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Baseball Pitching Tips: How You Communicate With Your Teammates Is Critical!

Don't ever overlook this very important part of playing excellent baseball. Pitchers must communicate with all their fielders, especially their catcher. As a pitcher, you will benefit tremendously.

I can write forever about the necessity of good communication for a pitcher with all his teammates. It's not something that's taught very often but it can affect the outcome of the baseball game.

What can be more frustrating than losing a game because a catcher got crossed up and missed a pitch because he thought the fastball was being thrown and was surprised by the curve ball? Or losing a game because an infielder throws the ball away when throwing to a base where he had no chance of getting the runner anyway? Those are just two examples of breakdowns in communication.

Talk on the baseball field and then talk even more! A pitcher can be most helpful to his catcher and infielders. On pop ups or fly balls, he should both yell and point. On pitches that get away from the catcher, yell and point.

Speaking of balls that get away from the catcher and the catcher can't find the ball, here's what happened back in 2005. My son was playing in a game and the catcher on his team could not find a pitched ball in the dirt that he had blocked. He looked left, right, in front of him and behind him. Some loud mouth spectator, standing on the side of the backstop yelled, "Left foot, left foot." The catcher then looked down by his left foot and there was the ball, just about an inch from his left heel. Neither of the two runners on base was able to advance.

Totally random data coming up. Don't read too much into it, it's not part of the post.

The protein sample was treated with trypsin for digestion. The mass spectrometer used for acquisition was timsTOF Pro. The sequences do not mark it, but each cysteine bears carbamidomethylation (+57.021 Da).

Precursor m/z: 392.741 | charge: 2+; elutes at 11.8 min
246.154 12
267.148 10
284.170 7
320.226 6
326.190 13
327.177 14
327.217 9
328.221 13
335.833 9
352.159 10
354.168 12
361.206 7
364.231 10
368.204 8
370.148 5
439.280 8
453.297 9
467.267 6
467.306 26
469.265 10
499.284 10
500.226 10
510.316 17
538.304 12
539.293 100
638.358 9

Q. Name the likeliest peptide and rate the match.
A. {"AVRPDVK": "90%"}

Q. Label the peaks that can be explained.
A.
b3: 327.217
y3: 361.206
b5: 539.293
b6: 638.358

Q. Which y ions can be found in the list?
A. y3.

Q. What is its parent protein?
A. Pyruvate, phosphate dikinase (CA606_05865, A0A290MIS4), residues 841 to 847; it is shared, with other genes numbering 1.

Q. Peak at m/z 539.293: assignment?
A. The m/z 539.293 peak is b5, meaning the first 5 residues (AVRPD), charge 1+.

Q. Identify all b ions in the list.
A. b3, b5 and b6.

The man who yelled loudly will remain anonymous. It's someone I know very, very well. (Okay, okay, I couldn't help myself from yelling.) My big question is why weren't the players on his team yelling that to him instead of me?

Probably because kids are not taught the value and importance of communicating with their teammates.

Five Examples Of Communication For Pitchers:

1. One of your fielders makes a great play. If he's an outfielder, point to him, give him the thumbs up sign, and let everybody see you doing this.

2. Your infielder makes a great play. Walk half way toward him and point to him and tell him how great he is. Say something like, "You are the best third baseman I've ever seen."

3. Your fielder makes a terrible play. At the end of the inning, he very well may be hanging his head. Walk over to him and tell him, "Don't hang your head. You make 20 great plays for every one you have trouble with. You're the best around."

4. Your first baseman or third baseman is going near the fence to catch a foul pop up. Holler something like," You've got room, you've got room."

5. A slow roller down the first base or third base line and your catcher and fielder don't know who is going to pick it up. You be the one and shout out the name of the player who you think should field the ball. In a very close ball gamePsychology Articles, what is more frustrating than to have them both come to a halt because each of them thought the other one was going to field the ball?

Communicate with your teammates. It's one of the most important baseball pitching tips and is a huge part of successful baseball!



Article Tags: Baseball Pitching Tips, Baseball Pitching, Pitching Tips, Left Foot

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ABOUT THE AUTHOR


Larry Cicchiello is the successful author of "Excellent Baseball Coaching: 30 Seconds Away." His eBooks and CD's cover 320 topics on playing very good baseball. ANY baseball player, coach or parent who wants to help their child will be fully equipped! Some FREE baseball tips on hitting and FREE baseball pitching tips are available at Larry Baseball.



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